Entertainment was easy to find. There are the production shows and comedy, of course, but there were also things like having the production show cast lead a dance routine by the pool, and plenty of live music (this cruise had a steel drummer, a DJ, a brass trio, an acoustic singer and guitar soloist, a 6-piece rock band, and a string trio, playing in the atrium lobby, by the casino, and sometimes elsewhere, like by the dining rooms). As noted above, I did a Scotch whisky tasting and blending class with one of the Alchemy bartenders, who was super-knowledgeable about whiskys, and that was well worth the time and money (several glasses worth of whisky, and I got to keep a 100 ml bottle of my own creation -- which they let us simply walk off with, rather than confiscating like duty-free booze). We also saw two of the dive-in movies (Instant Family and Bohemian Rhapsody), and enjoyed the experience a lot.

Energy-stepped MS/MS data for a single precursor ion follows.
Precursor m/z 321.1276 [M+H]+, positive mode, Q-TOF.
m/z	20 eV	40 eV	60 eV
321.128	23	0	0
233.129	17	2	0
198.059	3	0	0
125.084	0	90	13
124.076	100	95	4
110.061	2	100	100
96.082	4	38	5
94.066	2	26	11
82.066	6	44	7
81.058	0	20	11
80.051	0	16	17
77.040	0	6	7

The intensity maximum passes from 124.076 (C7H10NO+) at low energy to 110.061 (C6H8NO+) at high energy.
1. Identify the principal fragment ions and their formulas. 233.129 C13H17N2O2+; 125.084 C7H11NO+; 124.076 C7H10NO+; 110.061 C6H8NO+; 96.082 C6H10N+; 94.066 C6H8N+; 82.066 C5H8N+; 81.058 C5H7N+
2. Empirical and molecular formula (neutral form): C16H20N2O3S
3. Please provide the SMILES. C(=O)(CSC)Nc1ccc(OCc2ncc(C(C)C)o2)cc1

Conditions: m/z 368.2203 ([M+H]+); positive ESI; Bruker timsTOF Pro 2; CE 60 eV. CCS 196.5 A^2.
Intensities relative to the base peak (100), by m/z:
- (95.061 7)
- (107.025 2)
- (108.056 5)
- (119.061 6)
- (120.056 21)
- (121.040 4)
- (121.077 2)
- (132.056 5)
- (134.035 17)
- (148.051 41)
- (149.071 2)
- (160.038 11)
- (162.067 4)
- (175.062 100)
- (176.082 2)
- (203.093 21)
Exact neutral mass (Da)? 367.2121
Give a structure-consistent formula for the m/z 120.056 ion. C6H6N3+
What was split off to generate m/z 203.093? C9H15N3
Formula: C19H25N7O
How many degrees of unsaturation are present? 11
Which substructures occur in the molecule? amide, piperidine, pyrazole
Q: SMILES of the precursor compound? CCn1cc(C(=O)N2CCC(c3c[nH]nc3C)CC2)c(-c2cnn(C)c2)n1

Our daughter liked the Camp Ocean activities, including one night when we had her in Night Owls so we could have a grown-up dinner and go see R-rated comedy; when we went to pick her up at a bit after midnight, some kids were dozing in "sleeping bags" made of extra blankets in the little kids side, while a movie quietly played, but there was a dance party going on in the bigger kid's side, where she was going strong. She also liked the fact that, because the Conquest has only 1 water slide rather than the 2 on the Glory (which we sailed on previously, and is the same class of ship), it has an extra pool and hot tub which were, if not by rule, then de facto kid's pools.